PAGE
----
Home TA Online 15 possible record-breaking feats in post-kleptocracy Malaysia

15 possible record-breaking feats in post-kleptocracy Malaysia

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In the aftermath of the 1MDB scandal, the nation now finds itself defying many of the usual norms of a parliamentary democracy. Anil Netto writes.

We are living in bizarre times.

The news that Elliott Broidy, a former prominent Republican fundraiser, has been charged with involvement in an illicit campaign to get the Trump-administration to drop its probe into 1MDB, has prompted me to to look at the aftermath of the Age of Kleptocracy in Malaysia.

This kleptocracy for much of the last decade has unhinged Malaysia’s parliamentary democracy, which has now gone haywire.

The country is fast turning into a case study of what happens when a nation suffers from acute post-traumatic kleptocratitis (OK, I made up that term!), ie the political trauma and turmoil in a post-kleptocratic landscape.

Malaysia now finds itself defying or stretching many of the usual norms in a parliamentary democracy beyond recognition. Some of these symptoms might even merit entry into any book of regional or world records. Consider these ‘worthy’ contenders:

1. Most number of kataks (‘frogs’ or political defectors)
with breathtaking skills, able to leap tall buildings (and jump across yawning political divides) at a single bound. Just look at the number of MPs and state assembly members who have crossed the floor in the last couple of years, toppling the federal government and a string of state governments

2. Most number of double kataks with multiple leapfrogging skills, hopping back and forth – first jumping from Pakatan Harapan (which won the 2018 general election) to Perikatan Nasional – and now hopping back to Anwar Ibrahim? Or how about those Sabah state assembly members crossing over to Sabah PH after the 2018 election and then jumping back?

3. Most number of political coalitions per capita – Barisan Nasional, Perikatan Nasional, Pakatan Harapan, Gagasan Rakyat Sabah, Gabungan Parti Sarawak, Muafakat Nasional, Warisan Plus, Pakatan Harapan Plus, Gagasan Sejahtera, United Sabah Alliance… say no more

4. Most number of overlapping coalitions – Marvel at this labyrinth which one brave soul has compiled:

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5. Most number of race-based (and religious-based) parties per capita – Umno, MCA, MIC, Bersatu, Pejuang, Pas, Amanah, PBB….

6. Most bloated cabinet – 70, ie 32 ministers, 38 deputy ministers – plus three special envoys with ministerial status so that posts could be given to the kataks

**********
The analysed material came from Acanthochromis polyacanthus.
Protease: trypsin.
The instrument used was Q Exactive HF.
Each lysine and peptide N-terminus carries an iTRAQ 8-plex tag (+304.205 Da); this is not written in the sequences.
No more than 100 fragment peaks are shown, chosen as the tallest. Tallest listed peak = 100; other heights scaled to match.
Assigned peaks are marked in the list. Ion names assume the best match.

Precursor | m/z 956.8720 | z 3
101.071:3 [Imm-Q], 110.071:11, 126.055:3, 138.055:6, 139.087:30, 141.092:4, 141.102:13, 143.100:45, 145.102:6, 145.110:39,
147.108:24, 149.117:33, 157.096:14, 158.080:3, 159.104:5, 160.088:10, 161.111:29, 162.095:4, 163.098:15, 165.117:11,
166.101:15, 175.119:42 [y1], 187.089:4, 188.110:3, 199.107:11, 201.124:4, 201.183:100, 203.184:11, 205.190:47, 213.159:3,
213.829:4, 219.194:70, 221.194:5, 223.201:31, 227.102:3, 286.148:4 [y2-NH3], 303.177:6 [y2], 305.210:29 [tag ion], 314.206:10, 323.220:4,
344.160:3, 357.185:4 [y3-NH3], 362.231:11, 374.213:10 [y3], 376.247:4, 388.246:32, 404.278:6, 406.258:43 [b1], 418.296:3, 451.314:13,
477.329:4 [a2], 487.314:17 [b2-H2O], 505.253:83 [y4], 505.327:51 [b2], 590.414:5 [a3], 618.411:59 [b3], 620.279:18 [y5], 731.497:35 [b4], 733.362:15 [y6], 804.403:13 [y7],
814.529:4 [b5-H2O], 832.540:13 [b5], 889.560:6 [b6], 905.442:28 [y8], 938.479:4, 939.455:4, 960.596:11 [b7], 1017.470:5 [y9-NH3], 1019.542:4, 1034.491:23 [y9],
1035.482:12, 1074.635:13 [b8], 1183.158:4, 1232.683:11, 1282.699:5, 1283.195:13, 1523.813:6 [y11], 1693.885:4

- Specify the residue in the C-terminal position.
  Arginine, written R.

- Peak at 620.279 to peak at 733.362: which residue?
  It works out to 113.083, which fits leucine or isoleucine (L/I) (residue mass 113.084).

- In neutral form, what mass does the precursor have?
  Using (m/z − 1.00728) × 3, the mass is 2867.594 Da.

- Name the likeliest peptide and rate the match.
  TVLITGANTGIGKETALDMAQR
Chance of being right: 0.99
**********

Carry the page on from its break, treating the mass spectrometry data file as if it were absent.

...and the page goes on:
7. Most number of MPs appointed as chief executives or heads of government-linked companies and statutory bodies and agencies. Many of these were kataks duly rewarded. Check out this list, which may not even be complete

Cartoon by Zunar

8. Possibly three prime ministers in a single calendar year – Dr Mahathir Mohamad, the rotan-threatening Muhyiddin Yassin…. and now Anwar Ibrahim?

9. World’s longest PM-in-waiting – Anwar, who was first appointed as Deputy PM in 1993. The broken unwritten understanding that he would take over as PM after the 2018 general election led to a calamitous chain of events and the plague of frogs

10. Oldest (ex-)PM seeking to become a third-time PM at 95-plus – after already serving 22 years and 22 months as head honcho

11. Most number of corruption charges slapped on a single politician – Zahid Hamidi, facing 87 corruption charges

12. Widest global corruption and money-laundering scandal covering I-lost-track-of-how-many-countries-and-continents – 1MDB

13. World’s most notorious fugitive, still missing in action– Jho Low

14. World’s biggest corruption scandal with no one in jail (yet) – 1MDB

15. Shortest sittings of Parliament? – For the third session (2020) of the 14th Parliament, the House of Representatives could sit for just 52 days from March 2020 to December 2020

If Malaysia is to recover from this Age of Kleptocracy, overcome the pandemic and economic challenges, and return to some semblance of normalcy, we desperately need to find people of integrity to lead the country.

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And we must reform the institutions of governance and put respected independent heads in place to provide checks and balances, so that never again will we sink into the abyss.

Otherwise, this kleptocracy could rapidly degenerate into a kakistocracy (government by the least suitable or competent citizens of a state).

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